“Virgin Holidays discovered that when it factors in store sales, its search campaigns generate double the profit compared to looking at online KPIs alone. A customer purchasing in-store after clicking on a search ad is also three times more profitable than an online conversion.”
Google already rolled out a store visits measurement in 2014. They’ll be rolling out store sales measurements as yet another touch point that marketers can analyze through Google Attribution.
And possibly the best part? Attribution is free for anyone to use. It’s in its beta version right now and will be more readily available this fall.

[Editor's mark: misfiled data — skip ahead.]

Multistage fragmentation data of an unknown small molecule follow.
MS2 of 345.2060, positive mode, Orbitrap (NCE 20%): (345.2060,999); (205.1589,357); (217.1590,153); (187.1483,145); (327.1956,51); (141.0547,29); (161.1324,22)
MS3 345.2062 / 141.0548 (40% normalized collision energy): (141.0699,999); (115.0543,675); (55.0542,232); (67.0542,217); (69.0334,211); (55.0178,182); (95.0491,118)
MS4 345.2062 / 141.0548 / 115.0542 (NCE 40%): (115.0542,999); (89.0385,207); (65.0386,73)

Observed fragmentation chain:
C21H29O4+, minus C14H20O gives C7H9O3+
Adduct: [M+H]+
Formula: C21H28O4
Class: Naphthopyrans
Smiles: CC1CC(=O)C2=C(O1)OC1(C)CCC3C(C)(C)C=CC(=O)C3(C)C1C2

A Shift Away From Last Click
Until now, many marketers were left to use last-click attribution to measure the value of their efforts. With last click, the reward for the conversion often went to the last touch point that the user made, often with a sale after a click on an ad. This could lead to false impressions about the effectiveness of an ad campaign versus display ads, organic search, social, email affiliates, and many other interactions that a customer made with a business along the buyer’s journey. Maybe organic search is actually more important display ads or vice versa.
With Attribution, users can see how effective each step of a campaign is instead of just pointing to the last click of an ad before purchase. There are so many micro-moments that happen on the path to purchase. Now, marketers can have a more accurate view of business, and in turn, can then update bids or move budgets between channels based on such results.